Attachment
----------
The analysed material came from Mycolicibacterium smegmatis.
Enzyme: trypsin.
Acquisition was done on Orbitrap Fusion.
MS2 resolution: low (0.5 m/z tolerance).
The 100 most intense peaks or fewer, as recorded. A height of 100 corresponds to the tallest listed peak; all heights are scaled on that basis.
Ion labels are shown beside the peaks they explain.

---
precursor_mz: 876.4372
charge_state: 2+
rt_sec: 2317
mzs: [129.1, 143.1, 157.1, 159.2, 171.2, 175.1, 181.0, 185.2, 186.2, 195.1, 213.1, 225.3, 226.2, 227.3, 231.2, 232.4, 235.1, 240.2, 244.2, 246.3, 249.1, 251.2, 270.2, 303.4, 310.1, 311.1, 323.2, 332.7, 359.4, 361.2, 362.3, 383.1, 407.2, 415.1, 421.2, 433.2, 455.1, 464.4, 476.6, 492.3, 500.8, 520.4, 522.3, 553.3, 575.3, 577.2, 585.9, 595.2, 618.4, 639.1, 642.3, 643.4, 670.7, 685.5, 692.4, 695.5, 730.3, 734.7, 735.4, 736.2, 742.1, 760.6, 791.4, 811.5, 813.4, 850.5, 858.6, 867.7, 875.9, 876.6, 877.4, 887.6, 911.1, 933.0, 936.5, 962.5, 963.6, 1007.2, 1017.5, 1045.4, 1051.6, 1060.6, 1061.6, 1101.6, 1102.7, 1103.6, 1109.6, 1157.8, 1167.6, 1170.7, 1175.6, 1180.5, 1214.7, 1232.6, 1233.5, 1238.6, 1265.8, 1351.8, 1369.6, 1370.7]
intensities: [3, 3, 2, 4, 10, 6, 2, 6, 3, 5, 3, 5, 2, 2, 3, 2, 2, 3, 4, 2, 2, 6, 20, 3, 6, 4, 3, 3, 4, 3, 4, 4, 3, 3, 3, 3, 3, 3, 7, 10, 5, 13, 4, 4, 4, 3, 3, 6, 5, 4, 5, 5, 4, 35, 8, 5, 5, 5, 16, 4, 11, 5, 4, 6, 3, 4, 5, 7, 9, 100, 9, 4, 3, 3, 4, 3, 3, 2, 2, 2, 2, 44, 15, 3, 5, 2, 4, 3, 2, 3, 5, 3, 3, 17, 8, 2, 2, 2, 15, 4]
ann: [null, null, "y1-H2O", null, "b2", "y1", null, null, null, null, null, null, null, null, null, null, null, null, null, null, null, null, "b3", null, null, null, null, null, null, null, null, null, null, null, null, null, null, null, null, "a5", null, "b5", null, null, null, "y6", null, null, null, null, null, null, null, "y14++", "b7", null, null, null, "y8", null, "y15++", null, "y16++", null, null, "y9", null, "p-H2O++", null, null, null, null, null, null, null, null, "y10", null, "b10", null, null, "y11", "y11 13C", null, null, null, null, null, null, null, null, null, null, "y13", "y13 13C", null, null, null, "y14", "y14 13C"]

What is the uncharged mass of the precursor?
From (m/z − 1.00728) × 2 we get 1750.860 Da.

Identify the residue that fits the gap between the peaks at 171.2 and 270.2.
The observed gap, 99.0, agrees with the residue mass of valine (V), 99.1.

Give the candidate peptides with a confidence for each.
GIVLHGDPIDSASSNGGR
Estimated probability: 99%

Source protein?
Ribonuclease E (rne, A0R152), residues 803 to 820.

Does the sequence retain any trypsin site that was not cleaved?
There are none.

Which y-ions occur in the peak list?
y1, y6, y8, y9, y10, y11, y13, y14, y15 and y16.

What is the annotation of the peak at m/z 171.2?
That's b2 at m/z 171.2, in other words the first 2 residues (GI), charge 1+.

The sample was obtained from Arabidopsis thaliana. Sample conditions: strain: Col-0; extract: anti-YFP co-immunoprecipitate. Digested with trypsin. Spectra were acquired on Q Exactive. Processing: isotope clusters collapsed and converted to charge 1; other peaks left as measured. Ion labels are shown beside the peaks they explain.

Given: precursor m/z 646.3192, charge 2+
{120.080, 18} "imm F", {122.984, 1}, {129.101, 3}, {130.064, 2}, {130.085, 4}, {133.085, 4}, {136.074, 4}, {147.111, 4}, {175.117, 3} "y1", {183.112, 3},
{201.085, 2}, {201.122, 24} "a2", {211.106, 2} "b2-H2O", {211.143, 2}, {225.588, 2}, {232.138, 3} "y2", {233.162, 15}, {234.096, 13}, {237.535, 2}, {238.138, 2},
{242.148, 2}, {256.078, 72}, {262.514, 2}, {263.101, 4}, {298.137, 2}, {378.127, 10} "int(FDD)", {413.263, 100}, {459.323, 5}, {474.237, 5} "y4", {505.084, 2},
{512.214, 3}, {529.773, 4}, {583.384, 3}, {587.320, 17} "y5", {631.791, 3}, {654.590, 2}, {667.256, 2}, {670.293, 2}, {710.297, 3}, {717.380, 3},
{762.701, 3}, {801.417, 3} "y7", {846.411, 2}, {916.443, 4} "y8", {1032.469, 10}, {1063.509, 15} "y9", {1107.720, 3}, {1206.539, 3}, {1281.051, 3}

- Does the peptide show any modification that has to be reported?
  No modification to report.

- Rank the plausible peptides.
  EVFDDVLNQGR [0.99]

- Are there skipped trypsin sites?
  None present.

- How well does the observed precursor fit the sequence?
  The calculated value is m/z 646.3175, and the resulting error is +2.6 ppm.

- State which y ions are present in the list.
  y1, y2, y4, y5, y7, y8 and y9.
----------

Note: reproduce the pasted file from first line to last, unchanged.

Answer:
The analysed material came from Mycolicibacterium smegmatis.
Enzyme: trypsin.
Acquisition was done on Orbitrap Fusion.
MS2 resolution: low (0.5 m/z tolerance).
The 100 most intense peaks or fewer, as recorded. A height of 100 corresponds to the tallest listed peak; all heights are scaled on that basis.
Ion labels are shown beside the peaks they explain.

---
precursor_mz: 876.4372
charge_state: 2+
rt_sec: 2317
mzs: [129.1, 143.1, 157.1, 159.2, 171.2, 175.1, 181.0, 185.2, 186.2, 195.1, 213.1, 225.3, 226.2, 227.3, 231.2, 232.4, 235.1, 240.2, 244.2, 246.3, 249.1, 251.2, 270.2, 303.4, 310.1, 311.1, 323.2, 332.7, 359.4, 361.2, 362.3, 383.1, 407.2, 415.1, 421.2, 433.2, 455.1, 464.4, 476.6, 492.3, 500.8, 520.4, 522.3, 553.3, 575.3, 577.2, 585.9, 595.2, 618.4, 639.1, 642.3, 643.4, 670.7, 685.5, 692.4, 695.5, 730.3, 734.7, 735.4, 736.2, 742.1, 760.6, 791.4, 811.5, 813.4, 850.5, 858.6, 867.7, 875.9, 876.6, 877.4, 887.6, 911.1, 933.0, 936.5, 962.5, 963.6, 1007.2, 1017.5, 1045.4, 1051.6, 1060.6, 1061.6, 1101.6, 1102.7, 1103.6, 1109.6, 1157.8, 1167.6, 1170.7, 1175.6, 1180.5, 1214.7, 1232.6, 1233.5, 1238.6, 1265.8, 1351.8, 1369.6, 1370.7]
intensities: [3, 3, 2, 4, 10, 6, 2, 6, 3, 5, 3, 5, 2, 2, 3, 2, 2, 3, 4, 2, 2, 6, 20, 3, 6, 4, 3, 3, 4, 3, 4, 4, 3, 3, 3, 3, 3, 3, 7, 10, 5, 13, 4, 4, 4, 3, 3, 6, 5, 4, 5, 5, 4, 35, 8, 5, 5, 5, 16, 4, 11, 5, 4, 6, 3, 4, 5, 7, 9, 100, 9, 4, 3, 3, 4, 3, 3, 2, 2, 2, 2, 44, 15, 3, 5, 2, 4, 3, 2, 3, 5, 3, 3, 17, 8, 2, 2, 2, 15, 4]
ann: [null, null, "y1-H2O", null, "b2", "y1", null, null, null, null, null, null, null, null, null, null, null, null, null, null, null, null, "b3", null, null, null, null, null, null, null, null, null, null, null, null, null, null, null, null, "a5", null, "b5", null, null, null, "y6", null, null, null, null, null, null, null, "y14++", "b7", null, null, null, "y8", null, "y15++", null, "y16++", null, null, "y9", null, "p-H2O++", null, null, null, null, null, null, null, null, "y10", null, "b10", null, null, "y11", "y11 13C", null, null, null, null, null, null, null, null, null, null, "y13", "y13 13C", null, null, null, "y14", "y14 13C"]

What is the uncharged mass of the precursor?
From (m/z − 1.00728) × 2 we get 1750.860 Da.

Identify the residue that fits the gap between the peaks at 171.2 and 270.2.
The observed gap, 99.0, agrees with the residue mass of valine (V), 99.1.

Give the candidate peptides with a confidence for each.
GIVLHGDPIDSASSNGGR
Estimated probability: 99%

Source protein?
Ribonuclease E (rne, A0R152), residues 803 to 820.

Does the sequence retain any trypsin site that was not cleaved?
There are none.

Which y-ions occur in the peak list?
y1, y6, y8, y9, y10, y11, y13, y14, y15 and y16.

What is the annotation of the peak at m/z 171.2?
That's b2 at m/z 171.2, in other words the first 2 residues (GI), charge 1+.

The sample was obtained from Arabidopsis thaliana. Sample conditions: strain: Col-0; extract: anti-YFP co-immunoprecipitate. Digested with trypsin. Spectra were acquired on Q Exactive. Processing: isotope clusters collapsed and converted to charge 1; other peaks left as measured. Ion labels are shown beside the peaks they explain.

Given: precursor m/z 646.3192, charge 2+
{120.080, 18} "imm F", {122.984, 1}, {129.101, 3}, {130.064, 2}, {130.085, 4}, {133.085, 4}, {136.074, 4}, {147.111, 4}, {175.117, 3} "y1", {183.112, 3},
{201.085, 2}, {201.122, 24} "a2", {211.106, 2} "b2-H2O", {211.143, 2}, {225.588, 2}, {232.138, 3} "y2", {233.162, 15}, {234.096, 13}, {237.535, 2}, {238.138, 2},
{242.148, 2}, {256.078, 72}, {262.514, 2}, {263.101, 4}, {298.137, 2}, {378.127, 10} "int(FDD)", {413.263, 100}, {459.323, 5}, {474.237, 5} "y4", {505.084, 2},
{512.214, 3}, {529.773, 4}, {583.384, 3}, {587.320, 17} "y5", {631.791, 3}, {654.590, 2}, {667.256, 2}, {670.293, 2}, {710.297, 3}, {717.380, 3},
{762.701, 3}, {801.417, 3} "y7", {846.411, 2}, {916.443, 4} "y8", {1032.469, 10}, {1063.509, 15} "y9", {1107.720, 3}, {1206.539, 3}, {1281.051, 3}

- Does the peptide show any modification that has to be reported?
  No modification to report.

- Rank the plausible peptides.
  EVFDDVLNQGR [0.99]

- Are there skipped trypsin sites?
  None present.

- How well does the observed precursor fit the sequence?
  The calculated value is m/z 646.3175, and the resulting error is +2.6 ppm.

- State which y ions are present in the list.
  y1, y2, y4, y5, y7, y8 and y9.